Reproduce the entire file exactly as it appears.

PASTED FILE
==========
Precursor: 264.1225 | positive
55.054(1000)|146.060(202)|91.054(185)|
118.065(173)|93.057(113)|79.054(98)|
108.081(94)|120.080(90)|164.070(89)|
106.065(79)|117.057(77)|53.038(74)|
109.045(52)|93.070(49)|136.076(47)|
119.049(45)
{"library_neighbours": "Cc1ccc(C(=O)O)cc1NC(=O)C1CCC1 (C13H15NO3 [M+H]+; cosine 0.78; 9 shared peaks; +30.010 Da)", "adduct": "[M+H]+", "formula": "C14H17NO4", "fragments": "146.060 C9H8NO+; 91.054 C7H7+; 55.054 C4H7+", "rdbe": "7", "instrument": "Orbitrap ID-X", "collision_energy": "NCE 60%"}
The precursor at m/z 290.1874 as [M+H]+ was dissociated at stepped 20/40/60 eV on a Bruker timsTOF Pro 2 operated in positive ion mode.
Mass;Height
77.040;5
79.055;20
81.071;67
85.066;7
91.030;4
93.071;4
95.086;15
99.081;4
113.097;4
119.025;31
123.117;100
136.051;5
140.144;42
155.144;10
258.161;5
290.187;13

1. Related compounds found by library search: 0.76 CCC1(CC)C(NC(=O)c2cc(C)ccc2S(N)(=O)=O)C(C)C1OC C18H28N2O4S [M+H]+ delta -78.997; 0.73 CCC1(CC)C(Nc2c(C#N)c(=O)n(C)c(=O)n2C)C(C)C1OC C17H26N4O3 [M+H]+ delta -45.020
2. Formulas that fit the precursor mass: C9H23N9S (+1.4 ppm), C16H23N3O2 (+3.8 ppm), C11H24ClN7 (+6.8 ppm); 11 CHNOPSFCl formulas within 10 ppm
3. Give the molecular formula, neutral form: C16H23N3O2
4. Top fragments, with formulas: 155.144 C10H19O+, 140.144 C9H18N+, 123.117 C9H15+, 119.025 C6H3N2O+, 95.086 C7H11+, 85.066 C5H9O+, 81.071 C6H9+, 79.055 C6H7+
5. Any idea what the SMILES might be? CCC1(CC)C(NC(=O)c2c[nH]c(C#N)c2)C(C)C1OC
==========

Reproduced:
Precursor: 264.1225 | positive
55.054(1000)|146.060(202)|91.054(185)|
118.065(173)|93.057(113)|79.054(98)|
108.081(94)|120.080(90)|164.070(89)|
106.065(79)|117.057(77)|53.038(74)|
109.045(52)|93.070(49)|136.076(47)|
119.049(45)
{"library_neighbours": "Cc1ccc(C(=O)O)cc1NC(=O)C1CCC1 (C13H15NO3 [M+H]+; cosine 0.78; 9 shared peaks; +30.010 Da)", "adduct": "[M+H]+", "formula": "C14H17NO4", "fragments": "146.060 C9H8NO+; 91.054 C7H7+; 55.054 C4H7+", "rdbe": "7", "instrument": "Orbitrap ID-X", "collision_energy": "NCE 60%"}
The precursor at m/z 290.1874 as [M+H]+ was dissociated at stepped 20/40/60 eV on a Bruker timsTOF Pro 2 operated in positive ion mode.
Mass;Height
77.040;5
79.055;20
81.071;67
85.066;7
91.030;4
93.071;4
95.086;15
99.081;4
113.097;4
119.025;31
123.117;100
136.051;5
140.144;42
155.144;10
258.161;5
290.187;13

1. Related compounds found by library search: 0.76 CCC1(CC)C(NC(=O)c2cc(C)ccc2S(N)(=O)=O)C(C)C1OC C18H28N2O4S [M+H]+ delta -78.997; 0.73 CCC1(CC)C(Nc2c(C#N)c(=O)n(C)c(=O)n2C)C(C)C1OC C17H26N4O3 [M+H]+ delta -45.020
2. Formulas that fit the precursor mass: C9H23N9S (+1.4 ppm), C16H23N3O2 (+3.8 ppm), C11H24ClN7 (+6.8 ppm); 11 CHNOPSFCl formulas within 10 ppm
3. Give the molecular formula, neutral form: C16H23N3O2
4. Top fragments, with formulas: 155.144 C10H19O+, 140.144 C9H18N+, 123.117 C9H15+, 119.025 C6H3N2O+, 95.086 C7H11+, 85.066 C5H9O+, 81.071 C6H9+, 79.055 C6H7+
5. Any idea what the SMILES might be? CCC1(CC)C(NC(=O)c2c[nH]c(C#N)c2)C(C)C1OC